"""
A simple example to compute the magnitude of 3-vectors at at 100 points simultaneously.
"""
import numpy as np
import openmdao.api as om

n = 100

p = om.Problem()

comp = om.VectorMagnitudeComp(vec_size=n, length=3,
in_name='r', mag_name='r_mag', units='km')

promotes_inputs=[('r', 'pos')])

p.setup()

p.set_val('pos', 1.0 + np.random.rand(n, 3))

p.run_model()

# Verify the results against numpy.dot in a for loop.
expected = []
for i in range(n):
a_i = p.get_val('pos')[i, :]
expected.append(np.sqrt(np.dot(a_i, a_i)))

actual_i = p.get_val('vec_mag_comp.r_mag')[i]
rel_error = np.abs(expected[i] - actual_i)/actual_i
assert rel_error < 1e-9, f"Relative error: {rel_error}"

print(p.get_val('vec_mag_comp.r_mag'))

[2.92565784 2.16044183 2.31730727 2.33953592 2.26899682 2.44831971
2.8386732  2.02193652 2.55865661 2.53510644 2.38975741 3.03360093
2.44826068 2.22086739 2.5419794  2.27474131 3.00598107 2.32339781
2.61135479 2.65356271 2.7235586  2.79145057 2.92496341 2.74002576
2.70196544 2.9003804  2.84754857 2.90108702 3.20234351 2.43991197
2.17750138 2.88518187 2.17039211 2.6627935  2.91347532 2.3225808
2.16914616 2.17935671 2.0835086  2.21088238 3.13760964 2.50180197
2.87620399 2.44233747 2.57487576 2.47013871 2.6010193  2.85370198
2.57526253 3.38346775 2.68518479 2.55940814 2.64022517 2.65739808
2.545411   2.2749338  2.67802082 3.15124567 3.1173942  3.15567888
2.03617285 2.42121397 3.06216617 2.5599269  2.82587129 2.3875132
2.3544145  2.69728429 2.99146444 2.18235626 2.46303262 2.89519733
2.462069   2.74950607 2.23661957 2.81448121 2.05253251 2.46378828
2.27939904 3.0769206  2.50597803 2.72223968 2.90637242 2.48807411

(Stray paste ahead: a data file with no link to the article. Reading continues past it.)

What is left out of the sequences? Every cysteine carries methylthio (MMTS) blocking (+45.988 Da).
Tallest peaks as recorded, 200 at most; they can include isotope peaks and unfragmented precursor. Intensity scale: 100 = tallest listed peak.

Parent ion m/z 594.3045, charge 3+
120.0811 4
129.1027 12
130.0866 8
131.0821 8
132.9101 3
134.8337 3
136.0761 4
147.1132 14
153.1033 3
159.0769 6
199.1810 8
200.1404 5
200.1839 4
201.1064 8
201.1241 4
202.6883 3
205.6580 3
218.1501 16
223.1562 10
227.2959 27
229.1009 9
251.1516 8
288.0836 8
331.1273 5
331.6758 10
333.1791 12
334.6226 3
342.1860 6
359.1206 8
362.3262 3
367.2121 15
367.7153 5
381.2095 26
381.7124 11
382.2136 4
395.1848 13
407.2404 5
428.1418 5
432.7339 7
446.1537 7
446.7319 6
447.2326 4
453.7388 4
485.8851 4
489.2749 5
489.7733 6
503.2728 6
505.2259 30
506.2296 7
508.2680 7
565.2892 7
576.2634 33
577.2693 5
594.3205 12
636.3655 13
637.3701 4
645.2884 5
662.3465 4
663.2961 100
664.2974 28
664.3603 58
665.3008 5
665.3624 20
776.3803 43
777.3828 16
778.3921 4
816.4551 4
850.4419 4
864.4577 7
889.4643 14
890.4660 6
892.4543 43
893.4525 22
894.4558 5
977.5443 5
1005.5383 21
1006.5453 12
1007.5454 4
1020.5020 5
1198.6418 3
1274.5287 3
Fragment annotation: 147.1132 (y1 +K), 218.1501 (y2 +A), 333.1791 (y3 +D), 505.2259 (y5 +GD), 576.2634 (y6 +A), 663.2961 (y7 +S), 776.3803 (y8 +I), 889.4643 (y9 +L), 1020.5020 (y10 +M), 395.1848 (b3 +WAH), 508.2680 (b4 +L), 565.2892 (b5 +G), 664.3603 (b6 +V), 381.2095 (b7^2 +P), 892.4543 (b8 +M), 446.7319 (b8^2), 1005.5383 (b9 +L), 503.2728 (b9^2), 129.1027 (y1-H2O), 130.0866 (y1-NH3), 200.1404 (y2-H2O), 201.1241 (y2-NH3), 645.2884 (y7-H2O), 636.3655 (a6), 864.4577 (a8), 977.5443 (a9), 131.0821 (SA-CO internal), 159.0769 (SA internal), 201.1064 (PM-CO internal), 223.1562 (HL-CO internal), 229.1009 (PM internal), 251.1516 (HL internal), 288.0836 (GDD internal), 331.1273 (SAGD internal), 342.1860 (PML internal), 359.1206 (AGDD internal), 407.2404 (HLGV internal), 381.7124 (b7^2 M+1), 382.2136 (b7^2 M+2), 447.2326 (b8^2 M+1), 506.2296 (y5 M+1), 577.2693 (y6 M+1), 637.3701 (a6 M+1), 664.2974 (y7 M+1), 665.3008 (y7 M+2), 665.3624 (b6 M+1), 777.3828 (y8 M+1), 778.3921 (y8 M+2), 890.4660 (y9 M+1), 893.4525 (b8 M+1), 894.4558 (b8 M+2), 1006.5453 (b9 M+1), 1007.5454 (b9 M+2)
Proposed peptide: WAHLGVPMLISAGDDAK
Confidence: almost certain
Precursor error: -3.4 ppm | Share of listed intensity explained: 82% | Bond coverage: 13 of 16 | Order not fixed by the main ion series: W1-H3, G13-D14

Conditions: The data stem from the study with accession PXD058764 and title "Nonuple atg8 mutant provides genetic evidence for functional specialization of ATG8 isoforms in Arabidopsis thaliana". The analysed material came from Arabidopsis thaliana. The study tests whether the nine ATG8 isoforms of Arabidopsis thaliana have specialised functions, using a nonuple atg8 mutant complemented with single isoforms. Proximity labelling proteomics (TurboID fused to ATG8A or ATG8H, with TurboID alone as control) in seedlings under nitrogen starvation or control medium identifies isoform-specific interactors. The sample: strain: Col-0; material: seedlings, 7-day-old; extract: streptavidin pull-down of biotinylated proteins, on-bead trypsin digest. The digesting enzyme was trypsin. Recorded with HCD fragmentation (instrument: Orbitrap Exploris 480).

2.69429217 2.16480382 2.96922629 2.95144277 2.886078   3.30481195
2.47770486 2.72591846 2.64516299 2.78306224 2.4720782  1.93914569
2.79151012 2.955982   2.74754299 2.82504778]

## VectorMagnitudeComp Example with Multiple Magnitudes¶

Note that, when defining multiple magnitudes, an input name in one call to add_magnitude may not be an output name in another call, and vice-versa.

"""
A simple example to compute the magnitude of 3-vectors at at 100 points simultaneously.
"""
import numpy as np
import openmdao.api as om

n = 100

p = om.Problem()

comp = om.VectorMagnitudeComp(vec_size=n, length=3,
in_name='r', mag_name='r_mag', units='km')

in_name='b', mag_name='b_mag', units='ft')

promotes_inputs=['r', 'b'])

p.setup()

p.set_val('r', 1.0 + np.random.rand(n, 3))
p.set_val('b', 1.0 + np.random.rand(n, 3))

p.run_model()

# Verify the results against numpy.dot in a for loop.
expected_r = []
expected_b = []
for i in range(n):
a_i = p.get_val('r')[i, :]
expected_r.append(np.sqrt(np.dot(a_i, a_i)))

actual_i = p.get_val('vec_mag_comp.r_mag')[i]